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Langmuir. 2004 Aug 31;20(18):7736-46.

Role of Cell Surface Lipopolysaccharides in Escherichia coli K12 adhesion and transport.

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Department of Chemical Engineering, Environmental Engineering Program, Yale University, P.O. Box 208286, New Haven, Connecticut 06520-8286, USA.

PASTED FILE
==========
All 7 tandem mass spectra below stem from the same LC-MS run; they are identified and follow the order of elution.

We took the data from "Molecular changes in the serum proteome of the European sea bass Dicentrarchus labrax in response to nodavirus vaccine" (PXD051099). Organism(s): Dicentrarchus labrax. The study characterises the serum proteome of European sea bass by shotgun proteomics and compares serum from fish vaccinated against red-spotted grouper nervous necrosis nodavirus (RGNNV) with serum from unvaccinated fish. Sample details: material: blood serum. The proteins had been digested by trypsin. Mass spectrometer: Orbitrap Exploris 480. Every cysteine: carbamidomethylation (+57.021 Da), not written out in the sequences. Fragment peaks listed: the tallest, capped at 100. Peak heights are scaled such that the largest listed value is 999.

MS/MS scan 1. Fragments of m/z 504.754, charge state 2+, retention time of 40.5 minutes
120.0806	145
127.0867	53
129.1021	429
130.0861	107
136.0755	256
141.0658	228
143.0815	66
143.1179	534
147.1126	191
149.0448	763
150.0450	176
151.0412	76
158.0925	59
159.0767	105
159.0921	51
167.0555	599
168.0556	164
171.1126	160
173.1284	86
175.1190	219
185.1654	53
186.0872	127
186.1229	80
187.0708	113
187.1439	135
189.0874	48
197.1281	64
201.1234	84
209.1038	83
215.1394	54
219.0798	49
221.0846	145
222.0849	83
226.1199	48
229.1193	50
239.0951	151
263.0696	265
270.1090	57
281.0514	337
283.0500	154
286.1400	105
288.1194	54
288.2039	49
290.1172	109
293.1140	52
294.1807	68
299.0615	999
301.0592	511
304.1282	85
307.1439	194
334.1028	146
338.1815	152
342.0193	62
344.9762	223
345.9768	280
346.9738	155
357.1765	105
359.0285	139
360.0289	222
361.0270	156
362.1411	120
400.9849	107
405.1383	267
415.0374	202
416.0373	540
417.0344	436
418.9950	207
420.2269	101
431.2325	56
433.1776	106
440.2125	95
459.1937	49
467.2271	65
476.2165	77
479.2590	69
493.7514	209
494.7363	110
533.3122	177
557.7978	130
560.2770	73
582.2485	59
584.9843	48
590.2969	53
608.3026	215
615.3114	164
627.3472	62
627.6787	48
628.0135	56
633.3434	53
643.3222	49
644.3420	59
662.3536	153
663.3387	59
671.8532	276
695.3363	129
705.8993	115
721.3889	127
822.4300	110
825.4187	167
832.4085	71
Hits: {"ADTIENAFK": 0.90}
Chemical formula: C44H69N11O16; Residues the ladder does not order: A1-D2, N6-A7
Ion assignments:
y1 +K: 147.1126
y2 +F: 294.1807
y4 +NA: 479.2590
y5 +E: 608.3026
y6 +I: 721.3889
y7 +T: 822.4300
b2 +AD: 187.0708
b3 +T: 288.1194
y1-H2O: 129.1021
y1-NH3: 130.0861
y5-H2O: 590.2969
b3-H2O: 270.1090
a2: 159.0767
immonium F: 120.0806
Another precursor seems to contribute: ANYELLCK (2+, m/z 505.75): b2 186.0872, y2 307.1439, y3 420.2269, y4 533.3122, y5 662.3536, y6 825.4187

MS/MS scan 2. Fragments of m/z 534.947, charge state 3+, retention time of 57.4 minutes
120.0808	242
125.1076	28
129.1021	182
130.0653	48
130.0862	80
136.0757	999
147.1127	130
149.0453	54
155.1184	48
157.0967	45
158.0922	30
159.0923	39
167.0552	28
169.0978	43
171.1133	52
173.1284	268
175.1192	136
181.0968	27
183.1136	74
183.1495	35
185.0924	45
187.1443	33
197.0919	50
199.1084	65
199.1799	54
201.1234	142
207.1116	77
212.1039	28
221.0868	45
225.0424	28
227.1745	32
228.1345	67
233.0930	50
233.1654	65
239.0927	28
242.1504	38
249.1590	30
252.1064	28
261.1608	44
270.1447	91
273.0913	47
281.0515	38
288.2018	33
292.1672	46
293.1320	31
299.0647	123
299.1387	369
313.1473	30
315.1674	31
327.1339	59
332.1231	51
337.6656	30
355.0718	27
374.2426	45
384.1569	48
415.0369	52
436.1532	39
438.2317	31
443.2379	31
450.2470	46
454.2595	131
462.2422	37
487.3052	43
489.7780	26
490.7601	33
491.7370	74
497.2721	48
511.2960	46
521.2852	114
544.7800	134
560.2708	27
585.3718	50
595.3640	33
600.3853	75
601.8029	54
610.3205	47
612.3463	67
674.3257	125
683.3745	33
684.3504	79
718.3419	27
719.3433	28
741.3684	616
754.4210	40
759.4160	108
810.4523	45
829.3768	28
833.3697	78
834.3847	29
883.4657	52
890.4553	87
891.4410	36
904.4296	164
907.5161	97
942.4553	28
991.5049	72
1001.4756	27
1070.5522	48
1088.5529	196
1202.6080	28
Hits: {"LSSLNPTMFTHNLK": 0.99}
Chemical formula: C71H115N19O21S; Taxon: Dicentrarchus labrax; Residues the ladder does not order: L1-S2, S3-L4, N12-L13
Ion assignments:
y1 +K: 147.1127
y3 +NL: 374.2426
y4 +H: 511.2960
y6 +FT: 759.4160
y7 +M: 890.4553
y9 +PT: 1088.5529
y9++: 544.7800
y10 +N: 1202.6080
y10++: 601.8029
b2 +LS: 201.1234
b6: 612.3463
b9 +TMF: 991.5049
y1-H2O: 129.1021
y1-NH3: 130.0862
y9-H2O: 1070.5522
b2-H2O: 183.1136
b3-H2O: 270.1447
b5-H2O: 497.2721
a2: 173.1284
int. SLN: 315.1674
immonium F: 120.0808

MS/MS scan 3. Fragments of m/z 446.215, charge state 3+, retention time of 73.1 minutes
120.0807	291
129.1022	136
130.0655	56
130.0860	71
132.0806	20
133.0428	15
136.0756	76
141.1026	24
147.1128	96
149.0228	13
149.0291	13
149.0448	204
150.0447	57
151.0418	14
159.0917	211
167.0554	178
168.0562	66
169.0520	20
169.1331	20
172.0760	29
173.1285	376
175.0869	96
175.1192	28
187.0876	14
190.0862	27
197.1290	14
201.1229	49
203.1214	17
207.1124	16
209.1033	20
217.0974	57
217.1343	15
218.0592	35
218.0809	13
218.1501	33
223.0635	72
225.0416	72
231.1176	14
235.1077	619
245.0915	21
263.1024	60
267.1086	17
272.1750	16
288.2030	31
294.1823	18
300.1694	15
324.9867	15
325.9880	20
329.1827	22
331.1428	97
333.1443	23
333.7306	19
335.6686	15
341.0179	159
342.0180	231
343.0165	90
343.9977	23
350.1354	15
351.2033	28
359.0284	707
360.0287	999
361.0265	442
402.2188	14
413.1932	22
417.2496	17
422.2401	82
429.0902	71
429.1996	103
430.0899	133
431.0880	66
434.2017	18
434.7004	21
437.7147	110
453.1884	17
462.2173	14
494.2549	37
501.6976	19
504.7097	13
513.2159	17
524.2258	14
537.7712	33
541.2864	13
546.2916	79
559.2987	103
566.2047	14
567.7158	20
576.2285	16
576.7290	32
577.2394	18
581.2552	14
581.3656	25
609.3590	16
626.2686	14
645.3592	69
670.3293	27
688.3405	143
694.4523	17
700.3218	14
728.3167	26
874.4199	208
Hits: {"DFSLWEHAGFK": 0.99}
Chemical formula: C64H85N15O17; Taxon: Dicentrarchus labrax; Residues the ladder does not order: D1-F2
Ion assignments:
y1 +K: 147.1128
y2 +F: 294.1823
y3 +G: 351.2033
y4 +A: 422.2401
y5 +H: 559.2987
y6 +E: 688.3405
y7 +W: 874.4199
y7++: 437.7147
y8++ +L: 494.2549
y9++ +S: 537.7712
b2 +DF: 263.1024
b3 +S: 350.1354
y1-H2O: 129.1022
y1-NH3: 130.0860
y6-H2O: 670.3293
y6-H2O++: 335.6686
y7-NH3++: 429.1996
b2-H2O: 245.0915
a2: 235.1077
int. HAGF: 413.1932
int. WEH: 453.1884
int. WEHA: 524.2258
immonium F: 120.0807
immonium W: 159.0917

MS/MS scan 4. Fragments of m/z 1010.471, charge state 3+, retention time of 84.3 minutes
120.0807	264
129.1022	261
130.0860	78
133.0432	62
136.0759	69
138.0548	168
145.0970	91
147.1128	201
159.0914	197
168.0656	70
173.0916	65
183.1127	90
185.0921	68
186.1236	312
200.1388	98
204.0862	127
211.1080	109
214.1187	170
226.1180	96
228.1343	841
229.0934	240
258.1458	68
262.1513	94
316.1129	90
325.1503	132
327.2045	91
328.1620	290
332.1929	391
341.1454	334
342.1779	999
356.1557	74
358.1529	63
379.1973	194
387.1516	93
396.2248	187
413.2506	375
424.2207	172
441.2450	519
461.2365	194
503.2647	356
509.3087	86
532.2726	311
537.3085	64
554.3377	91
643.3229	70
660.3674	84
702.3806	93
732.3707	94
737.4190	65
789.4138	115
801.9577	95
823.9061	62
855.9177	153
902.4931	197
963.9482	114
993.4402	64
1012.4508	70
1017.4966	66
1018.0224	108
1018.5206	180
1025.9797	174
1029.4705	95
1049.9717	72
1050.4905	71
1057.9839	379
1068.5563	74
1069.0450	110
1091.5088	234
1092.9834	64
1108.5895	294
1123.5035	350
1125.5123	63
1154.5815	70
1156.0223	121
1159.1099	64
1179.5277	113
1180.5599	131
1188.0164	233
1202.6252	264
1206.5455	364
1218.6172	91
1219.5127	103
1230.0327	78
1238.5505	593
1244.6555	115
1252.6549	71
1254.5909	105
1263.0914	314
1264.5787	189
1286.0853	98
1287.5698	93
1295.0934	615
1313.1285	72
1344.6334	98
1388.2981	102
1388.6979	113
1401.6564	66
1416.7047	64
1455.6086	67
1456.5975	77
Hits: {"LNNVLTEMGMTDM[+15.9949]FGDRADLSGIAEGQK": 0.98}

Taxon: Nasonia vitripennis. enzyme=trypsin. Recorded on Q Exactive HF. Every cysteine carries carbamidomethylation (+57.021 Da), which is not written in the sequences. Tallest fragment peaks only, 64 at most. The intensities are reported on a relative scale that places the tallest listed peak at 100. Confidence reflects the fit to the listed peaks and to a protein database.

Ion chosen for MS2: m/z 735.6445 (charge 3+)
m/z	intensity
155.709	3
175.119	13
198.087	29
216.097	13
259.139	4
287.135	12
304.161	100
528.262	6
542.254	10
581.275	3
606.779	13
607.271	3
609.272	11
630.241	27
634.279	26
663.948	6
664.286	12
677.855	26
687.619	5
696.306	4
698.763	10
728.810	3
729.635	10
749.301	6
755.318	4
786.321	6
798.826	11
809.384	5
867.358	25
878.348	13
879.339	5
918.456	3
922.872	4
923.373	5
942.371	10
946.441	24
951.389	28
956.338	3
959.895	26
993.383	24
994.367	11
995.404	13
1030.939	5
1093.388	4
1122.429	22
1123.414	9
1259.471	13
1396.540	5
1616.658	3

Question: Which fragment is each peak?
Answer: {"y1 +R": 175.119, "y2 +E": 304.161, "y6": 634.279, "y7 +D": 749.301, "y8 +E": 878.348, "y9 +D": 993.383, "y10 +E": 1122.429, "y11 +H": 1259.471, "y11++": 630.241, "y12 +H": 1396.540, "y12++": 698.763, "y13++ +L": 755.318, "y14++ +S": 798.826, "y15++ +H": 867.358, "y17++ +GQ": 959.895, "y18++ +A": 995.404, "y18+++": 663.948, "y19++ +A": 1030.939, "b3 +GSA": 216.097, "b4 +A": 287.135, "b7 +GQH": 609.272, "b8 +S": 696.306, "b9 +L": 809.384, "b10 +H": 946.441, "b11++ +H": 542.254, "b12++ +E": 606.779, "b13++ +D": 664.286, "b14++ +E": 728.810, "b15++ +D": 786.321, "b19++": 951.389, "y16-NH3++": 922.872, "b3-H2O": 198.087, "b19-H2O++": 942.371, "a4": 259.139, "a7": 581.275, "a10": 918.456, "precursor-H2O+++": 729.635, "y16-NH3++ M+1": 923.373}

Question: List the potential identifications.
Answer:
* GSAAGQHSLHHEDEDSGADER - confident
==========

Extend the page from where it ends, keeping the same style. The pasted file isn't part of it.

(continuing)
The influence of bacterial surface lipopolysaccharides (LPS) on cell transport and adhesion has been examined by use of three mutants of Escherichia coli K12 with well-characterized LPS of different lengths and molecular composition. Two experimental techniques, a packed-bed column and a radial stagnation point flow system, were employed to investigate bacterial adhesion kinetics onto quartz surfaces over a wide range of solution ionic strengths. Although the two systems capture distinct deposition (adhesion) mechanisms because of their different hydrodynamics, similar deposition kinetics trends were observed for each bacterial strain. Bacterial deposition rates were directly related to the electrostatic double layer interaction between the bacteria and quartz surfaces, in qualitative agreement with classic Derjaguin-Landau-Verwey-Overbeek (DLVO) theory. However, DLVO theory does not fully explain the deposition behavior for the bacterial strain with the lengthy, uncharged O-antigen portion of the LPS. Neither the length nor the charge characteristics of the LPS molecule directly correlated to deposition kinetics, suggesting a complex combination of cell surface charge heterogeneity and LPS composition controls the bacterial adhesive characteristics. It is further suggested that bacterial deposition behavior is determined by the combined influence of DLVO interactions, LPS-associated chemical interactions, and the hydrodynamics of the deposition system.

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